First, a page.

About a decade ago, when you wanted to create a website you would have to pick up a book on HTML. You would skim through the guide and put together a few pages with some nice tables and texts, and if you wanted to really get your hands dirty you would add things like CSS and flash to spiff up your pages.
Nowadays, deploying your own website is as simple as running a script and installing a content management system (CMS) onto your server. No longer will you have to toil with editing HTML codes just to update a page, and you wouldn’t even have to mess with an FTP client to make sure all the files are in place.
So which CMS system should you tinker with to get your brank spanking new site up and running? If you’re new to the CMS scene then most likely you will Google ‘top CMS’ and the top choice would probably be WordPress. WordPress is so popular that even my word processing grammar check recognizes the term as a legitimate word!
Before you hop on over to your Cpanel to install WordPress, there’s something you should know—that is, you have choices! Wait, you mean to tell me that WordPress isn’t my only option to start a blog or website? Well, what else would I be telling you?
Just as you would have choices in which smartphone you want when you sign your name away on a two-year contract, there are many CMS out there for you to choose from. For simplicity sake, we’ll just stick with a single alternative to WordPress in this blog, Drupal.
Comparing CMS is like comparing apples and oranges. You consume it the same way, how it tastes and goes through your system is a different story.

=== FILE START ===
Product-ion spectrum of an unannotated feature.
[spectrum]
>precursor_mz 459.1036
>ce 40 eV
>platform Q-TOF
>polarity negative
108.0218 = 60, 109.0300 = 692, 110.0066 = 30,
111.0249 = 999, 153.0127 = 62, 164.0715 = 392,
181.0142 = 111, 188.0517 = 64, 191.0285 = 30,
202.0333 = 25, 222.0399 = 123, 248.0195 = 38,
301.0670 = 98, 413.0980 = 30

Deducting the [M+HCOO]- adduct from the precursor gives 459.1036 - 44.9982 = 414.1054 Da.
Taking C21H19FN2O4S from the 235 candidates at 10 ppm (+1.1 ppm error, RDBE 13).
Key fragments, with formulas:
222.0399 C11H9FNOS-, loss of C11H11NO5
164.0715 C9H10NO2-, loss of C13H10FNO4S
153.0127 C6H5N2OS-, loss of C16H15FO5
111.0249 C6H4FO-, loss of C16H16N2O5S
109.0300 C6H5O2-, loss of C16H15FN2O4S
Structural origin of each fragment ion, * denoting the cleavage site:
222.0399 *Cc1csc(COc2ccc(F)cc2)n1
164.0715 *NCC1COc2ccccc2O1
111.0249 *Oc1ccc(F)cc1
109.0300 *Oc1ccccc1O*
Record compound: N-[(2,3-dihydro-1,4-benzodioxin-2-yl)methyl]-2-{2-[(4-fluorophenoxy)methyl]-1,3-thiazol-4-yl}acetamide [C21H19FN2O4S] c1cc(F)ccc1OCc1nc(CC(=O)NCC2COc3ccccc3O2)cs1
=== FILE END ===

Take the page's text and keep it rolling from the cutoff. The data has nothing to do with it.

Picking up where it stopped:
WordPress is built as a simple, easy-to-adapt, CMS, and it’s so simple that your newborn is probably capable of installing and implementing the features. Most webhosts these days provide users with a simple 1-click install feature for WordPress, which means all the assets and database will install automatically for you. All you have to do is enter the location you want the files to be. From there, you would enter details such as site name tag line to get things rolling. Once the site is up it’s just a matter of adding blogs and other content and organizing them. Simple, right?
Now, for the serious bloggers and developers, there’s Drupal. What sets Drupal apart from WordPress is purely its security feature. While WordPress has just enough security features built-in to handle everything from a personal to a small-size business, it does not boast the enterprise-level security that Drupal has. Often times, a growing WordPress site will have to add an extra layer of security just to keep the site going. Drupal, on the other hand, scales very well in terms security and growth potential.
If you think about, if Drupal was just your run of the mill CMS, why would organizations like the US Whitehouse (whitehouse.gov) use Drupal as its CMS of choice. WordPress touts a huge library of plugins to add more functionalities to the CMS, but that creates an issue when it comes to vulnerabilities and holes that attackers can target. Think of it like Windows vs. Mac OSX, whereby Windows users are more prone to malicious attacks than OSX users. Why? It has a lot to do with market share, WordPress leaves Drupal in the dust in terms of market share, and hackers have more incentives to go after WordPress users than Drupal.
So aside from security, is there much of a difference between Drupal and WordPress? Of course there is, but the takeaway message here is Drupal will always offer more in terms of scalability—meaning you don’t have to swap out CMS as your blog or organization grows. There’s also a steeper learning curve when it comes to using Drupal, but dabble enough and it’ll become second nature. If you really get into the nitty-gritty, you’ll find out that all CMS offers essentially the same function. It’s just a matter of moving your mouse and keyboard a bit differently.
Should a newbie tackle Drupal and use it right off the bat? If you’re committed enough to take twice as long to get your site going, compared to using WordPress, then it’ll be worth the time investment.